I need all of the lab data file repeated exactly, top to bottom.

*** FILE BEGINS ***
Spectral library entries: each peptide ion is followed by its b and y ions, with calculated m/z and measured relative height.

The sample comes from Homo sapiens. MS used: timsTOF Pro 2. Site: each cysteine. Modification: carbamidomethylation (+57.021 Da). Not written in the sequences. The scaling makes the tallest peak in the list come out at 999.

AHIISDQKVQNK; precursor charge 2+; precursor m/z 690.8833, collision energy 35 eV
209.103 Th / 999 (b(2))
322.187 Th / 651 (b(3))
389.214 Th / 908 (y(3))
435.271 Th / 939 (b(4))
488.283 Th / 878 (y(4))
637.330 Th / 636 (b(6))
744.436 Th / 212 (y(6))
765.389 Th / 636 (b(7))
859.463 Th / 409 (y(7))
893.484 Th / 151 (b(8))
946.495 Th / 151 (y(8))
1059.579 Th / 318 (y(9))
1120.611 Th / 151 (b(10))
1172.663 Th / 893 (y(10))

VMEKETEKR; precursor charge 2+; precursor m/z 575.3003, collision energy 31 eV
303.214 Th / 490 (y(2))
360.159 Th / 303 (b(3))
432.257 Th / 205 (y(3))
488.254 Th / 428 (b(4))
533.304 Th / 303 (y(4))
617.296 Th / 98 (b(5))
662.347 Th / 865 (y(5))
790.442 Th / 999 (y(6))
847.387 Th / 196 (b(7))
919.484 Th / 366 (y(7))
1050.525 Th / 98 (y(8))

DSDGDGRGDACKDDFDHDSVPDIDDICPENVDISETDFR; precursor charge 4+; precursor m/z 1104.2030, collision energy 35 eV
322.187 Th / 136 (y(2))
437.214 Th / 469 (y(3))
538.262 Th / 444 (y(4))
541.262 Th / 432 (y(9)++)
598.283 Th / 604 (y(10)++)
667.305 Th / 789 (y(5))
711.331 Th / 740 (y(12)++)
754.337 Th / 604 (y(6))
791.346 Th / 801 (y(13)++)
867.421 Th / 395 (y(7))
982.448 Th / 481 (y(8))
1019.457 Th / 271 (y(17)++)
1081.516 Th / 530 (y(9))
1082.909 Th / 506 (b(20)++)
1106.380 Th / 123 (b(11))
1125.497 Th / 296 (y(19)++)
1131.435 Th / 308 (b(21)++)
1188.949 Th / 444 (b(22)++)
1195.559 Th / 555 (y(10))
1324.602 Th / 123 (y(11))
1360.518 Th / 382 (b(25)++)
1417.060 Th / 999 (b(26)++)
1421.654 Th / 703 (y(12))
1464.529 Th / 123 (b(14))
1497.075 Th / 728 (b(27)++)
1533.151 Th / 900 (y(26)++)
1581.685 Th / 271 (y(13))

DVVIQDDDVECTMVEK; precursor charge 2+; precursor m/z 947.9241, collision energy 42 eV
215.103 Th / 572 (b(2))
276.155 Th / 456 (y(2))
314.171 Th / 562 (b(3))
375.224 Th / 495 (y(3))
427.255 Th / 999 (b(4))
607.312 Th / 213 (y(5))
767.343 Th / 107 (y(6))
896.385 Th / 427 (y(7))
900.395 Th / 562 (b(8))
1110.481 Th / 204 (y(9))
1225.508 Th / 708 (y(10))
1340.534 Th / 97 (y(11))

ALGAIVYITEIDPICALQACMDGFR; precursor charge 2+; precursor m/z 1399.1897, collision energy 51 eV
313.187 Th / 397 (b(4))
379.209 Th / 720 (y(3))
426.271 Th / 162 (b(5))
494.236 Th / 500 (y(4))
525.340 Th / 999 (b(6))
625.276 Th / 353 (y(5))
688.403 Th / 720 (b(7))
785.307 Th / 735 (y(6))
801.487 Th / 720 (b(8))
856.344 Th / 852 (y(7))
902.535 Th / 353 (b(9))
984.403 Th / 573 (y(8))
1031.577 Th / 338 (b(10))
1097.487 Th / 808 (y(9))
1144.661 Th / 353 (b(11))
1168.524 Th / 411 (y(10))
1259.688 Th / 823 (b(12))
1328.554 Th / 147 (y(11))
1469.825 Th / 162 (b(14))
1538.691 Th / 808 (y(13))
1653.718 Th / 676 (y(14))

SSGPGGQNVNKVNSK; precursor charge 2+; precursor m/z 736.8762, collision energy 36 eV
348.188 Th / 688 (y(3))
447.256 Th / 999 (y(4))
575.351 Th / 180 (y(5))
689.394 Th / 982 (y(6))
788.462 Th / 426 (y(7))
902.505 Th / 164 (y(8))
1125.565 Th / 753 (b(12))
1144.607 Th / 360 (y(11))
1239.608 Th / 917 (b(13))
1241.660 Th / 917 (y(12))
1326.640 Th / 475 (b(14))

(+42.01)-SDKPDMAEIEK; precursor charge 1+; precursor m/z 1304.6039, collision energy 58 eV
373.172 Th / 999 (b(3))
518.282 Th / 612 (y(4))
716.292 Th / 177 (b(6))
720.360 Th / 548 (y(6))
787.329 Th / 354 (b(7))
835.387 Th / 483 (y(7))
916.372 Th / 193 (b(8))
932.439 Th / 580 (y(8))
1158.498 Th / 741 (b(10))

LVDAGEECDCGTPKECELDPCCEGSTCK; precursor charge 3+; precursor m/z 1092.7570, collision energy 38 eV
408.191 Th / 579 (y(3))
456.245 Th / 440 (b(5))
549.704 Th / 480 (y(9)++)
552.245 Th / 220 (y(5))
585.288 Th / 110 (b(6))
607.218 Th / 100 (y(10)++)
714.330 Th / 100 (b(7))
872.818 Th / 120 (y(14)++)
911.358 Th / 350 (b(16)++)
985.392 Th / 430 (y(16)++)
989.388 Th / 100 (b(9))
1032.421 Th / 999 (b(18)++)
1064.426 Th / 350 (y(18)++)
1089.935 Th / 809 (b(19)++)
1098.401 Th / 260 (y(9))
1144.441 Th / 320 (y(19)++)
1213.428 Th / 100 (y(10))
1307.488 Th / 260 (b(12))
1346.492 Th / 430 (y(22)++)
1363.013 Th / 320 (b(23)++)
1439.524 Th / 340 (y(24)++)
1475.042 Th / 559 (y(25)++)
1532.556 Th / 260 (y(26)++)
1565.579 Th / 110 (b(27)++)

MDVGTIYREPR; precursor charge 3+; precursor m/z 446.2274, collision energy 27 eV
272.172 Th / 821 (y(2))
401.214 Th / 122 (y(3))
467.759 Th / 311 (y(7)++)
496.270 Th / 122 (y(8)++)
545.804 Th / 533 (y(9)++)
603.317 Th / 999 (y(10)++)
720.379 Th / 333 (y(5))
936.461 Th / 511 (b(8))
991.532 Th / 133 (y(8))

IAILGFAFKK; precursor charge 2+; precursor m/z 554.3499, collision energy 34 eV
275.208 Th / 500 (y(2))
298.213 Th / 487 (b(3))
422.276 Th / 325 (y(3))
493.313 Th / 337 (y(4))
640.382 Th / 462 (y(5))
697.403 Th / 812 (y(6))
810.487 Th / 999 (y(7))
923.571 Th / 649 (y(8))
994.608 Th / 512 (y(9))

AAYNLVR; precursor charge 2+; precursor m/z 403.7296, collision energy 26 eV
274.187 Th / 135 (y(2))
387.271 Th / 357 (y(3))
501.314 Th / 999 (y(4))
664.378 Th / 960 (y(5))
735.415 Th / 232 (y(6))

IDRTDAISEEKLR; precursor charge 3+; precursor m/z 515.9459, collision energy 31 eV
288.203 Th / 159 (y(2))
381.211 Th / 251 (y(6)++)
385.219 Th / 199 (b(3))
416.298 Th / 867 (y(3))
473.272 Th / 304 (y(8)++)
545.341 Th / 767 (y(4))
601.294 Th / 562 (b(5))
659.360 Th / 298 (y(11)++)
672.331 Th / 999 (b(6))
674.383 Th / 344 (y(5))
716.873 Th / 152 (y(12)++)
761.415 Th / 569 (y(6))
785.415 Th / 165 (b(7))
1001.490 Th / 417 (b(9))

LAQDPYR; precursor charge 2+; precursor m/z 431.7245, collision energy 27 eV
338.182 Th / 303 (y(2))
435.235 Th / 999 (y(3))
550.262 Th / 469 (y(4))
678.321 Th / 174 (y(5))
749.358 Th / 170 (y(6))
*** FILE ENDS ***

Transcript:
Spectral library entries: each peptide ion is followed by its b and y ions, with calculated m/z and measured relative height.

The sample comes from Homo sapiens. MS used: timsTOF Pro 2. Site: each cysteine. Modification: carbamidomethylation (+57.021 Da). Not written in the sequences. The scaling makes the tallest peak in the list come out at 999.

AHIISDQKVQNK; precursor charge 2+; precursor m/z 690.8833, collision energy 35 eV
209.103 Th / 999 (b(2))
322.187 Th / 651 (b(3))
389.214 Th / 908 (y(3))
435.271 Th / 939 (b(4))
488.283 Th / 878 (y(4))
637.330 Th / 636 (b(6))
744.436 Th / 212 (y(6))
765.389 Th / 636 (b(7))
859.463 Th / 409 (y(7))
893.484 Th / 151 (b(8))
946.495 Th / 151 (y(8))
1059.579 Th / 318 (y(9))
1120.611 Th / 151 (b(10))
1172.663 Th / 893 (y(10))

VMEKETEKR; precursor charge 2+; precursor m/z 575.3003, collision energy 31 eV
303.214 Th / 490 (y(2))
360.159 Th / 303 (b(3))
432.257 Th / 205 (y(3))
488.254 Th / 428 (b(4))
533.304 Th / 303 (y(4))
617.296 Th / 98 (b(5))
662.347 Th / 865 (y(5))
790.442 Th / 999 (y(6))
847.387 Th / 196 (b(7))
919.484 Th / 366 (y(7))
1050.525 Th / 98 (y(8))

DSDGDGRGDACKDDFDHDSVPDIDDICPENVDISETDFR; precursor charge 4+; precursor m/z 1104.2030, collision energy 35 eV
322.187 Th / 136 (y(2))
437.214 Th / 469 (y(3))
538.262 Th / 444 (y(4))
541.262 Th / 432 (y(9)++)
598.283 Th / 604 (y(10)++)
667.305 Th / 789 (y(5))
711.331 Th / 740 (y(12)++)
754.337 Th / 604 (y(6))
791.346 Th / 801 (y(13)++)
867.421 Th / 395 (y(7))
982.448 Th / 481 (y(8))
1019.457 Th / 271 (y(17)++)
1081.516 Th / 530 (y(9))
1082.909 Th / 506 (b(20)++)
1106.380 Th / 123 (b(11))
1125.497 Th / 296 (y(19)++)
1131.435 Th / 308 (b(21)++)
1188.949 Th / 444 (b(22)++)
1195.559 Th / 555 (y(10))
1324.602 Th / 123 (y(11))
1360.518 Th / 382 (b(25)++)
1417.060 Th / 999 (b(26)++)
1421.654 Th / 703 (y(12))
1464.529 Th / 123 (b(14))
1497.075 Th / 728 (b(27)++)
1533.151 Th / 900 (y(26)++)
1581.685 Th / 271 (y(13))

DVVIQDDDVECTMVEK; precursor charge 2+; precursor m/z 947.9241, collision energy 42 eV
215.103 Th / 572 (b(2))
276.155 Th / 456 (y(2))
314.171 Th / 562 (b(3))
375.224 Th / 495 (y(3))
427.255 Th / 999 (b(4))
607.312 Th / 213 (y(5))
767.343 Th / 107 (y(6))
896.385 Th / 427 (y(7))
900.395 Th / 562 (b(8))
1110.481 Th / 204 (y(9))
1225.508 Th / 708 (y(10))
1340.534 Th / 97 (y(11))

ALGAIVYITEIDPICALQACMDGFR; precursor charge 2+; precursor m/z 1399.1897, collision energy 51 eV
313.187 Th / 397 (b(4))
379.209 Th / 720 (y(3))
426.271 Th / 162 (b(5))
494.236 Th / 500 (y(4))
525.340 Th / 999 (b(6))
625.276 Th / 353 (y(5))
688.403 Th / 720 (b(7))
785.307 Th / 735 (y(6))
801.487 Th / 720 (b(8))
856.344 Th / 852 (y(7))
902.535 Th / 353 (b(9))
984.403 Th / 573 (y(8))
1031.577 Th / 338 (b(10))
1097.487 Th / 808 (y(9))
1144.661 Th / 353 (b(11))
1168.524 Th / 411 (y(10))
1259.688 Th / 823 (b(12))
1328.554 Th / 147 (y(11))
1469.825 Th / 162 (b(14))
1538.691 Th / 808 (y(13))
1653.718 Th / 676 (y(14))

SSGPGGQNVNKVNSK; precursor charge 2+; precursor m/z 736.8762, collision energy 36 eV
348.188 Th / 688 (y(3))
447.256 Th / 999 (y(4))
575.351 Th / 180 (y(5))
689.394 Th / 982 (y(6))
788.462 Th / 426 (y(7))
902.505 Th / 164 (y(8))
1125.565 Th / 753 (b(12))
1144.607 Th / 360 (y(11))
1239.608 Th / 917 (b(13))
1241.660 Th / 917 (y(12))
1326.640 Th / 475 (b(14))

(+42.01)-SDKPDMAEIEK; precursor charge 1+; precursor m/z 1304.6039, collision energy 58 eV
373.172 Th / 999 (b(3))
518.282 Th / 612 (y(4))
716.292 Th / 177 (b(6))
720.360 Th / 548 (y(6))
787.329 Th / 354 (b(7))
835.387 Th / 483 (y(7))
916.372 Th / 193 (b(8))
932.439 Th / 580 (y(8))
1158.498 Th / 741 (b(10))

LVDAGEECDCGTPKECELDPCCEGSTCK; precursor charge 3+; precursor m/z 1092.7570, collision energy 38 eV
408.191 Th / 579 (y(3))
456.245 Th / 440 (b(5))
549.704 Th / 480 (y(9)++)
552.245 Th / 220 (y(5))
585.288 Th / 110 (b(6))
607.218 Th / 100 (y(10)++)
714.330 Th / 100 (b(7))
872.818 Th / 120 (y(14)++)
911.358 Th / 350 (b(16)++)
985.392 Th / 430 (y(16)++)
989.388 Th / 100 (b(9))
1032.421 Th / 999 (b(18)++)
1064.426 Th / 350 (y(18)++)
1089.935 Th / 809 (b(19)++)
1098.401 Th / 260 (y(9))
1144.441 Th / 320 (y(19)++)
1213.428 Th / 100 (y(10))
1307.488 Th / 260 (b(12))
1346.492 Th / 430 (y(22)++)
1363.013 Th / 320 (b(23)++)
1439.524 Th / 340 (y(24)++)
1475.042 Th / 559 (y(25)++)
1532.556 Th / 260 (y(26)++)
1565.579 Th / 110 (b(27)++)

MDVGTIYREPR; precursor charge 3+; precursor m/z 446.2274, collision energy 27 eV
272.172 Th / 821 (y(2))
401.214 Th / 122 (y(3))
467.759 Th / 311 (y(7)++)
496.270 Th / 122 (y(8)++)
545.804 Th / 533 (y(9)++)
603.317 Th / 999 (y(10)++)
720.379 Th / 333 (y(5))
936.461 Th / 511 (b(8))
991.532 Th / 133 (y(8))

IAILGFAFKK; precursor charge 2+; precursor m/z 554.3499, collision energy 34 eV
275.208 Th / 500 (y(2))
298.213 Th / 487 (b(3))
422.276 Th / 325 (y(3))
493.313 Th / 337 (y(4))
640.382 Th / 462 (y(5))
697.403 Th / 812 (y(6))
810.487 Th / 999 (y(7))
923.571 Th / 649 (y(8))
994.608 Th / 512 (y(9))

AAYNLVR; precursor charge 2+; precursor m/z 403.7296, collision energy 26 eV
274.187 Th / 135 (y(2))
387.271 Th / 357 (y(3))
501.314 Th / 999 (y(4))
664.378 Th / 960 (y(5))
735.415 Th / 232 (y(6))

IDRTDAISEEKLR; precursor charge 3+; precursor m/z 515.9459, collision energy 31 eV
288.203 Th / 159 (y(2))
381.211 Th / 251 (y(6)++)
385.219 Th / 199 (b(3))
416.298 Th / 867 (y(3))
473.272 Th / 304 (y(8)++)
545.341 Th / 767 (y(4))
601.294 Th / 562 (b(5))
659.360 Th / 298 (y(11)++)
672.331 Th / 999 (b(6))
674.383 Th / 344 (y(5))
716.873 Th / 152 (y(12)++)
761.415 Th / 569 (y(6))
785.415 Th / 165 (b(7))
1001.490 Th / 417 (b(9))

LAQDPYR; precursor charge 2+; precursor m/z 431.7245, collision energy 27 eV
338.182 Th / 303 (y(2))
435.235 Th / 999 (y(3))
550.262 Th / 469 (y(4))
678.321 Th / 174 (y(5))
749.358 Th / 170 (y(6))